“It’s totally separate, even a separate bank account, because we don’t borrow between counties,” said Fitzmaurice. “It’s very clear that my Jackson County commissioners don’t want Macon County using their money. That is something that doesn’t happen.”

According to Fitzmaurice, 92.3% of the money Macon County puts into the library annually goes to pay library employees in Macon County. The rest of the 7.7% goes toward funding split positions and services for all libraries in the FRL system. 

In order to remove itself from FRL, Macon County Commissioners would have to vote to remove Macon County from the Fontana Regional Library System by July 1 — because libraries run on the July 1-June 30 fiscal year  — and would need to notify Jackson and Swain County commissioners as well as the Fontana Regional Library Board and the State Library of North Carolina.

The regional agreement was most recently renewed for another 10 years on Jan. 10 but can be broken at any time. If Macon County decided to withdraw and notified the right parties, this would start what is called a year of demonstration. That is a year during which Macon County would have to prove that it can afford to run the library, that it can complete all the necessary paperwork it takes to become a state library and that it could get the equipment and everything needed to run the library. 

“All of the equipment and books and everything belongs to Fontana Regional Library,” said Fitzmaurice. “So, they would either have to strike a deal with Fontana Regional and purchase those things or they would have to buy everything new. And there’s about 90,000 books in there.”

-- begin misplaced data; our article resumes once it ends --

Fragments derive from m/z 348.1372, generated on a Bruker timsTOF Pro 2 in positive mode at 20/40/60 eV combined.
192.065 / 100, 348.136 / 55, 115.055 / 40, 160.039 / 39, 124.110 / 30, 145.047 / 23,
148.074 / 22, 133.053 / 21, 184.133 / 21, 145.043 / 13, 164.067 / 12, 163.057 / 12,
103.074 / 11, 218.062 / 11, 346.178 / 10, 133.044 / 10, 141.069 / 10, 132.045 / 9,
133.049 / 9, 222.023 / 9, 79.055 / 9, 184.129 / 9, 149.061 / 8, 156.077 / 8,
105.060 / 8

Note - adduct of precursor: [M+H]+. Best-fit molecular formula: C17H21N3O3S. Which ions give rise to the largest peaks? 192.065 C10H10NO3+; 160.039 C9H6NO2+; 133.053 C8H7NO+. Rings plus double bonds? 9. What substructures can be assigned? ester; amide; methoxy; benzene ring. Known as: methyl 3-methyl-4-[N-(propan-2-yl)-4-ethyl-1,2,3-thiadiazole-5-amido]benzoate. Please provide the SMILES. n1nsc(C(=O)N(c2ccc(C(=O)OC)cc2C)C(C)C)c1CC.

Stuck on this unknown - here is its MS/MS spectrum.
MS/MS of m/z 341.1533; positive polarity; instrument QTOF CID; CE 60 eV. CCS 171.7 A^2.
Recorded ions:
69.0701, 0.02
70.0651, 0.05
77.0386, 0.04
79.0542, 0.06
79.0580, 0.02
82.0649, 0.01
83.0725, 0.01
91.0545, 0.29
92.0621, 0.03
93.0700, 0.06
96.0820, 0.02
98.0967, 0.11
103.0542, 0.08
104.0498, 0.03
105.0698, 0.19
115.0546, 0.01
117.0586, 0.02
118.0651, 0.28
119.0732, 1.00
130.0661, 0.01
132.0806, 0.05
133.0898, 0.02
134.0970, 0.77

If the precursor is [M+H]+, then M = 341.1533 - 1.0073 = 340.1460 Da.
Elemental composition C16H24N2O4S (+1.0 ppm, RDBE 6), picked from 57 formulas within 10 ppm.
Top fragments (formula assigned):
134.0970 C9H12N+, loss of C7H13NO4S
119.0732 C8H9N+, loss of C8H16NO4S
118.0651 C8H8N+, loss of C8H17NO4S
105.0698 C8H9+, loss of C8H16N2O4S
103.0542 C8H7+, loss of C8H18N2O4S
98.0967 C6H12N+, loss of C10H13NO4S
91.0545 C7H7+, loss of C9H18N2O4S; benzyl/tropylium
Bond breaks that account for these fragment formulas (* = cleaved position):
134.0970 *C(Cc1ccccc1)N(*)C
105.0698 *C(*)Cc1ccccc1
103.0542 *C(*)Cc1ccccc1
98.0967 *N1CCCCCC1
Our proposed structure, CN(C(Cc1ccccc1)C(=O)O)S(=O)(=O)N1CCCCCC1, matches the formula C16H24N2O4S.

While FRL owns the contents of the libraries, each county owns the property, buildings, grounds and other facilities. Fitzmaruice says she doesn’t have an estimate as to how much the library catalogue plus technology equipment is worth because some of the books are irreplaceable and out of print. 

“It’s not just the books; it’s everything in there,” she said. “And I know when the furniture and fixtures were bought back in 2007, it cost around $700,000 to put the shelving and the tables and everything in. All that belongs to the Fontana Regional Library.”  

If Macon decides to move forward with pulling out of the FRL system, Fitzmaurice said it would be unwise to not purchase the libraries’ contents. 

“Obviously they wouldn’t want all the books because they don’t like some of the books, but that would be a decision they would have to make and then the remaining two counties, the director and the librarians would decide on what to take or what to donate,” she said.